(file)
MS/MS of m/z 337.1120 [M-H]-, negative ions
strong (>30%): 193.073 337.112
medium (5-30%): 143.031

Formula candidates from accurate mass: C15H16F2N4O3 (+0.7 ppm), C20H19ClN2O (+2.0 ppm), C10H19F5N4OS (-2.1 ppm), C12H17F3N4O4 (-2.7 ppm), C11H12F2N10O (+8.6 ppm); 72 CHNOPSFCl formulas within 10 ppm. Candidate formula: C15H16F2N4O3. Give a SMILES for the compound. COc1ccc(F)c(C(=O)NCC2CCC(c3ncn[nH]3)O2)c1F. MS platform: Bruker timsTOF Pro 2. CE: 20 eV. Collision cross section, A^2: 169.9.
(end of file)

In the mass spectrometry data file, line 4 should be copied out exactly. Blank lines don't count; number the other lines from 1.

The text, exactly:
Formula candidates from accurate mass: C15H16F2N4O3 (+0.7 ppm), C20H19ClN2O (+2.0 ppm), C10H19F5N4OS (-2.1 ppm), C12H17F3N4O4 (-2.7 ppm), C11H12F2N10O (+8.6 ppm); 72 CHNOPSFCl formulas within 10 ppm. Candidate formula: C15H16F2N4O3. Give a SMILES for the compound. COc1ccc(F)c(C(=O)NCC2CCC(c3ncn[nH]3)O2)c1F. MS platform: Bruker timsTOF Pro 2. CE: 20 eV. Collision cross section, A^2: 169.9.